THE FREE PRESS, Winnipeg, Manitoba,
Thursday, September 5, 2002.


Thursday, September 5, 2002, p. A14.

The return of the foreskin

Catherine Mitchell

What would you say to a doctor who stood at your hospital bedside, a day after you gave birth and said: "Congratulations. Now give me your newborn son. We want to do a quick surgical procedure; just a few quick cuts. It's not medically necessary -- heck, it's not even medically advised -- but it will give him a look some people prefer."

Most would report that doctor. Yet, that description (of the procedure, not the process) pretty accurately applies to elective circumcision for newborns and thousands of parents still request that their days-old sons get circumcised. Odd, to say the least, given that circumcision is not supported by numerous medical societies in Canada, indeed the world.

Manitoba is the only province that pays for routine circumcision of newborns. It pays a petty $19.50 to the physician. It takes all of few minutes.

Manitoba and Saskatchewan are said to have the highest rates of circumcision in Canada, at 26 per cent and 27 per cent respectively. (Newfoundland is said to be lowest, at 0.6 per cent.) But Saskatchewan delisted circumcision as an insured procedure long ago and the College of Physicians and Surgeons there has aggressively pursued the issue with physicians, challenging them to do the medically appropriate thing and tell parents that the risks outweigh the benefits.

And so the question is, why?

Why subject a newborn baby boy to the pain and suffering -- the operation itself is done with pain control but drugs wear off -- and the risk of an unnecessary medical procedure?

This is not about the British Columbia baby who, at five weeks, died last month following circumcision. The cause of the death is unknown, but in any case, medical literature indicates that death is a very rare outcome. Yet there are risks in any medical procedure and in circumcision they run from minor bleeding to severe, indeed.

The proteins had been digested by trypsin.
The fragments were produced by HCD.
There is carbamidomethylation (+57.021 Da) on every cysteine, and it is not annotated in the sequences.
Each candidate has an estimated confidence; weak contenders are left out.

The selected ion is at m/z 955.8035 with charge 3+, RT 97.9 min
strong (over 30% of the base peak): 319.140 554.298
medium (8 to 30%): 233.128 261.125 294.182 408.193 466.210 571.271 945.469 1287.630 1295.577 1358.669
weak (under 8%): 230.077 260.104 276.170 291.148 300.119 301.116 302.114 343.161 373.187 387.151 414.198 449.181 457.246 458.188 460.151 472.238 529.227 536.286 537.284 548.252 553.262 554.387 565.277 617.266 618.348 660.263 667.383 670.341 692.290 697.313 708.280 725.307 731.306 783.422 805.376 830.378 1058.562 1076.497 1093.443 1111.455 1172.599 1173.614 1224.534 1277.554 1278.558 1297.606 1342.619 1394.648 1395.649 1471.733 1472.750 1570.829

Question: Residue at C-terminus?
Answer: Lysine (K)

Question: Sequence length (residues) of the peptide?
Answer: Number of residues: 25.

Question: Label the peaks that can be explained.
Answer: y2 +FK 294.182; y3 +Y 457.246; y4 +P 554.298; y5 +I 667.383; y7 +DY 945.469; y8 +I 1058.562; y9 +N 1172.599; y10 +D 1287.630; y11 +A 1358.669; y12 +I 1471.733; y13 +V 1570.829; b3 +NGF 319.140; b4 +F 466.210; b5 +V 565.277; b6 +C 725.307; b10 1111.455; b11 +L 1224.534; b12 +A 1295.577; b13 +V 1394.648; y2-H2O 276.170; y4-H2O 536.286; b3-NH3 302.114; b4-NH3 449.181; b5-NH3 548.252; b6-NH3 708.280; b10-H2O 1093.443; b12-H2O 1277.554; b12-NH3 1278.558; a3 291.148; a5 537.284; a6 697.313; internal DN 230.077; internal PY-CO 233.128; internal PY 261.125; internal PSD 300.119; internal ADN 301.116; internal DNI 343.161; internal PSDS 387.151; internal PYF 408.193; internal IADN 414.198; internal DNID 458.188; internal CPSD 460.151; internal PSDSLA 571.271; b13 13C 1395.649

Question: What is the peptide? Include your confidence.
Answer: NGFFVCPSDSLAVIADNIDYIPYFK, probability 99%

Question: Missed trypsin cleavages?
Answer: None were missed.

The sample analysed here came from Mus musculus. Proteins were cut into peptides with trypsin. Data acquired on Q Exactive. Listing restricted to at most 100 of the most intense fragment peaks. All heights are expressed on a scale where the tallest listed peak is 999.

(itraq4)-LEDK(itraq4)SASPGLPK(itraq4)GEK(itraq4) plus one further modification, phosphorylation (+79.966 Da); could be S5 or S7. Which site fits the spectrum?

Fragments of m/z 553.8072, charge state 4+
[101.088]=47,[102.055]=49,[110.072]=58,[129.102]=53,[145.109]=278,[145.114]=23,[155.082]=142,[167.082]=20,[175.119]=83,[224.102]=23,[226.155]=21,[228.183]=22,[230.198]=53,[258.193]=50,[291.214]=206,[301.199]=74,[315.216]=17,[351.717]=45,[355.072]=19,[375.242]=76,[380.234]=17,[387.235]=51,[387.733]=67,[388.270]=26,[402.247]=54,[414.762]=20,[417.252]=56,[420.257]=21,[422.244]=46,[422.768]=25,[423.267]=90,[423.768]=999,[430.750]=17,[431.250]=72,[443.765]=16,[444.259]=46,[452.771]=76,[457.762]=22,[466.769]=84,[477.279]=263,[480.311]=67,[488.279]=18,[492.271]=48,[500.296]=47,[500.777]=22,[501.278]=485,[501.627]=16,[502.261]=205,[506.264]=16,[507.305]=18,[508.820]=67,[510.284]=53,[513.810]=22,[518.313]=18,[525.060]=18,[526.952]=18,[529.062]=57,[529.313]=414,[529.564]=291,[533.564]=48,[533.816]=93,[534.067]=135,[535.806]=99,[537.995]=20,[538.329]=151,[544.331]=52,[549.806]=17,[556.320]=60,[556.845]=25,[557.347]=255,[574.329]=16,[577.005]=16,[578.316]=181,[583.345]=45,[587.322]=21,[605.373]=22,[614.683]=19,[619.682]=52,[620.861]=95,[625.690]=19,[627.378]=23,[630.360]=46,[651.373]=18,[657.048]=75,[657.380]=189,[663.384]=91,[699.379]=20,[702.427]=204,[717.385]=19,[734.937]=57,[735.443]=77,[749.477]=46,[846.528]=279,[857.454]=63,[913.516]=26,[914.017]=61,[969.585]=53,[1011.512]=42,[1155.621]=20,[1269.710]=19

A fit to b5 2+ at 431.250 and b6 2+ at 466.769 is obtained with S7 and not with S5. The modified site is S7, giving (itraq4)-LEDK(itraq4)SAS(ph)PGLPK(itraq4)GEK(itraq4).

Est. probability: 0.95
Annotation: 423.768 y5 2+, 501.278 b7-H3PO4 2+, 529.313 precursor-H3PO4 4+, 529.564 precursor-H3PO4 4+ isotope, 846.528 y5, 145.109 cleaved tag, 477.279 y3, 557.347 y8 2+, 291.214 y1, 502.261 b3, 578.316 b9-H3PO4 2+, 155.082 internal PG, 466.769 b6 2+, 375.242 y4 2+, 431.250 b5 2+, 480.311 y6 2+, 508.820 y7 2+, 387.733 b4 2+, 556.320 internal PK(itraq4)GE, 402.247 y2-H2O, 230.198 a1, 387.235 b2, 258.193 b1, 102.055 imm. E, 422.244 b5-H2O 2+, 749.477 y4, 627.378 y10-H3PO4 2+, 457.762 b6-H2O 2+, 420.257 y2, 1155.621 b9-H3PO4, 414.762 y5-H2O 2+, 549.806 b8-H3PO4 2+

This is about the seemingly cavalier attitude some doctors and parents have about subjecting a days-old infant to a surgery the very thought of which can turn grown men's legs to jelly. Some physicians refuse to do elective circumcisions, but clearly not all feel this strongly.

In Manitoba, 1,802 newborns were circumcised last year. That's 26 per cent of the boys born that year, compared to 35 per cent circumcised in 1992.

That it has not dropped further may be due to a passive attitude about a surgical procedure that 30 years ago was recommended and believed to be beneficial.

But there is also ample argument supporting each end of the debate and people who come to the issue with bias can choose accordingly. As far as medical evidence is concerned, however, it is almost overwhelmingly against lopping off the foreskin without compelling medical reason.

I say almost because from Manitoba research springs evidence that circumcision has protective value against HIV.

For years, internal medicine specialists and microbiologists undertaking AIDS research in Africa have been documenting a powerful association that shows uncircumcised men at much higher risk for contracting HIV through heterosexual sex. The risk is as much as three times greater for uncircumcised men as it is for circumcised men. It was first noted as a "tentative observation" by scientists from the University of Manitoba in 1987 and has gathered steam with a cascade of similar observational studies by many others.

To underscore those studies, Dr. Stephen Moses and colleagues from the United States and Kenya are conducting clinical trials with a particular group of Kenyan men. Imagine that; grown men signing up for an experiment involving circumcision. Must be mighty powerful motivation.

And there is -- in Kenya, where rates of HIV infection run from an astounding 14 per cent to 30 per cent. In Canada, 4,000 people test positive for HIV each year and there are 50,000 -- less than one per cent of the Canadian population -- living with HIV today. Circumcision appears good medicine in Africa, but is it relevant to Canada? I suspect that if you ask your doctor, he or she would say no.

Yet it's the closest you'll get to a rational reason for routinely circumcising babies in Canada. Most parents request it out of what's referred to as "social" factors -- because dad's been circumcised or to follow religious dogma.

We rage at the thought that female circumcision (more accurately described as genital mutilation) takes place in Canada. We've even outlawed it. But few parents could medically defend circumcising their children.

It seems to me that if you can look at your newborn and decide then that he is likely to be among a high-risk population, like those in Africa, then you have your answer as to whether it is appropriate to circumcise.

Otherwise, let him decide for himself when he hits the age of reason.

(File prepared 25 September 2002)